Do Trump’s Words Really Matter?

UPDATE: The Washington Post has more on this angle of rhetoric vs. reality:

An emboldened President Trump is discovering that the policies he once described as easy fixes for the nation are a lot more complicated in reality — creating backlash among allies, frustrating supporters and threatening the pocketbooks of many farming communities that helped get him elected.

Freed from the caution of former advisers, Trump has spent recent weeks returning to the gut-level basics that got him elected: tough talk on China, a promise of an immigration crackdown and an isolationist approach to national security.

Of more concern, perhaps, is that Trump is increasingly pushing forward on his own:

Trump has cut senior advisers, including Kelly, out of some personnel and policy moves, such as the recent hirings of top economic adviser Larry Kudlow and national security adviser John Bolton. A senior White House official said neither of the men had been vetted before their selections were announced.

President Trump says a lot of stuff. He ad-libs about everything from Syria and China to border security and economic policies.

Last night, Anderson Cooper of CNN’s “Anderson Cooper 360”  hosted an interesting segment about what happens in the White House when Trump veers off-script, and the mad scramble to come up with policies to fit Trump’s moody rhetoric:

4 Community Comments, Facebook Comments

  1. Diogenesdemar says:

    Only to Moderatus . . . 

    . . . but then, he hears voices from Kleenex boxes, too.

  2. Davie says:

    So really the question is:  Is Trump a loose cannon, or merely a loose ping-pong ball?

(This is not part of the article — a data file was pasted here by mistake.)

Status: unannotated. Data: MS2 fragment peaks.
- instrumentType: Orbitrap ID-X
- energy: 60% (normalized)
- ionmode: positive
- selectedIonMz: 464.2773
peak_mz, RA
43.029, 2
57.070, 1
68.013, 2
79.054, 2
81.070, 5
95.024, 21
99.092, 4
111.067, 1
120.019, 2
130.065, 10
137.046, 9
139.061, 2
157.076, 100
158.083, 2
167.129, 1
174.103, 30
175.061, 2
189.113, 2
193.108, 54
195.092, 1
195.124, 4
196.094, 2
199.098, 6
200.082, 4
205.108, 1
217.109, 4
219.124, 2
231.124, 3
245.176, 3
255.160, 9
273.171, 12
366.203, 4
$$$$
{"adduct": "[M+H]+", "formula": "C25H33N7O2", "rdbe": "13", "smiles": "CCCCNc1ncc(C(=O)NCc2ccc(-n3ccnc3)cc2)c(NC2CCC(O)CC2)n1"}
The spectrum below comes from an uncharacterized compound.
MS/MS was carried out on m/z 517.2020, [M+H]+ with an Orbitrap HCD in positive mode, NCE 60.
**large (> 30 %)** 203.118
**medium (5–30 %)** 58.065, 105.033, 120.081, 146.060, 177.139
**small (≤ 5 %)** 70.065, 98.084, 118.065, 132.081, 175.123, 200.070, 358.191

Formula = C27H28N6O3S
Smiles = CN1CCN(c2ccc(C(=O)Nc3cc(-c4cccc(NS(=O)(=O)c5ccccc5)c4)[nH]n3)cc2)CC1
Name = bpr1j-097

3. JohnInDenver says:

    According to the Fox echo chamber, " Trump had tweeted earlier Wednesday that he would “be taking strong action today” on the Mexico border, a day after he said that he wants to send the military to secure it until a wall is built. "

    Wednesday night, from the same Fox piece: " President Trump signed a proclamation Wednesday night to send the National Guard to the southern border immediately, "

    Next, it isn't just Trump and the timetable is a bit hazy:  "the signing would be done in conjunction with governors and that the administration hoped the deployment would begin "immediately." "

    “Immediately” is a bit of an exaggeration. Bloomburg says “Trump said he was directing Defense Secretary Jim Mattis and Homeland Security Secretary Kirstjen Nielsen, in coordination with Attorney General Jeff Sessions, to come up with an “action plan” within 30 days.”

    Rep. Ted Lieu Retweeted CNN International, adding his comment

    doesn't actually send National Guard troops to the border. Because is using Title 32 authority–instead of federalizing the Guard under Title 10–this is a REQUEST for state Governors to send troops.

    California (I predict) will be a no. Texas (of course) will be a yes. Washington Monthly points out what happens in between:

    this could set up an interesting dilemma for New Mexico’s Susana Martinez and Arizona’s Doug Ducey—both of whom are Republican. They also both represent states with large Latino populations and governor’s elections on the ballot this November (Martinez is term-limited but Ducey is running for reelection).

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